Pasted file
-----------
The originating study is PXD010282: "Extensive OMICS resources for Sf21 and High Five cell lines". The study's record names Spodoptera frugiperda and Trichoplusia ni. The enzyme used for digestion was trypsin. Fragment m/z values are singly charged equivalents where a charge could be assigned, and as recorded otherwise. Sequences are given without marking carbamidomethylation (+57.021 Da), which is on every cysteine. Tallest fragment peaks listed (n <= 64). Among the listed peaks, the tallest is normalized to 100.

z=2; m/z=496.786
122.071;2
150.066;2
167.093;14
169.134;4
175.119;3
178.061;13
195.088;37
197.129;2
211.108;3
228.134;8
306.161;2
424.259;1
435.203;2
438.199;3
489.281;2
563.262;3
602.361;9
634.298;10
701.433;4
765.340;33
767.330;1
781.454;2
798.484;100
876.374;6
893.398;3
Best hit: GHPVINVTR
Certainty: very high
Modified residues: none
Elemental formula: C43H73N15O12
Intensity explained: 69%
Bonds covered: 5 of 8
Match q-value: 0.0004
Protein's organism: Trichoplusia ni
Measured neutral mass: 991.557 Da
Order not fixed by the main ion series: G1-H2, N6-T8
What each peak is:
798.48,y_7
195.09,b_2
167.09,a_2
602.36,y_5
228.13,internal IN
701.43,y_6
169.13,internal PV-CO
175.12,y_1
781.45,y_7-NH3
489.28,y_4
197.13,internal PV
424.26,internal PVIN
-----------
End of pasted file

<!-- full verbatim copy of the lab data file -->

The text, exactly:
The originating study is PXD010282: "Extensive OMICS resources for Sf21 and High Five cell lines". The study's record names Spodoptera frugiperda and Trichoplusia ni. The enzyme used for digestion was trypsin. Fragment m/z values are singly charged equivalents where a charge could be assigned, and as recorded otherwise. Sequences are given without marking carbamidomethylation (+57.021 Da), which is on every cysteine. Tallest fragment peaks listed (n <= 64). Among the listed peaks, the tallest is normalized to 100.

z=2; m/z=496.786
122.071;2
150.066;2
167.093;14
169.134;4
175.119;3
178.061;13
195.088;37
197.129;2
211.108;3
228.134;8
306.161;2
424.259;1
435.203;2
438.199;3
489.281;2
563.262;3
602.361;9
634.298;10
701.433;4
765.340;33
767.330;1
781.454;2
798.484;100
876.374;6
893.398;3
Best hit: GHPVINVTR
Certainty: very high
Modified residues: none
Elemental formula: C43H73N15O12
Intensity explained: 69%
Bonds covered: 5 of 8
Match q-value: 0.0004
Protein's organism: Trichoplusia ni
Measured neutral mass: 991.557 Da
Order not fixed by the main ion series: G1-H2, N6-T8
What each peak is:
798.48,y_7
195.09,b_2
167.09,a_2
602.36,y_5
228.13,internal IN
701.43,y_6
169.13,internal PV-CO
175.12,y_1
781.45,y_7-NH3
489.28,y_4
197.13,internal PV
424.26,internal PVIN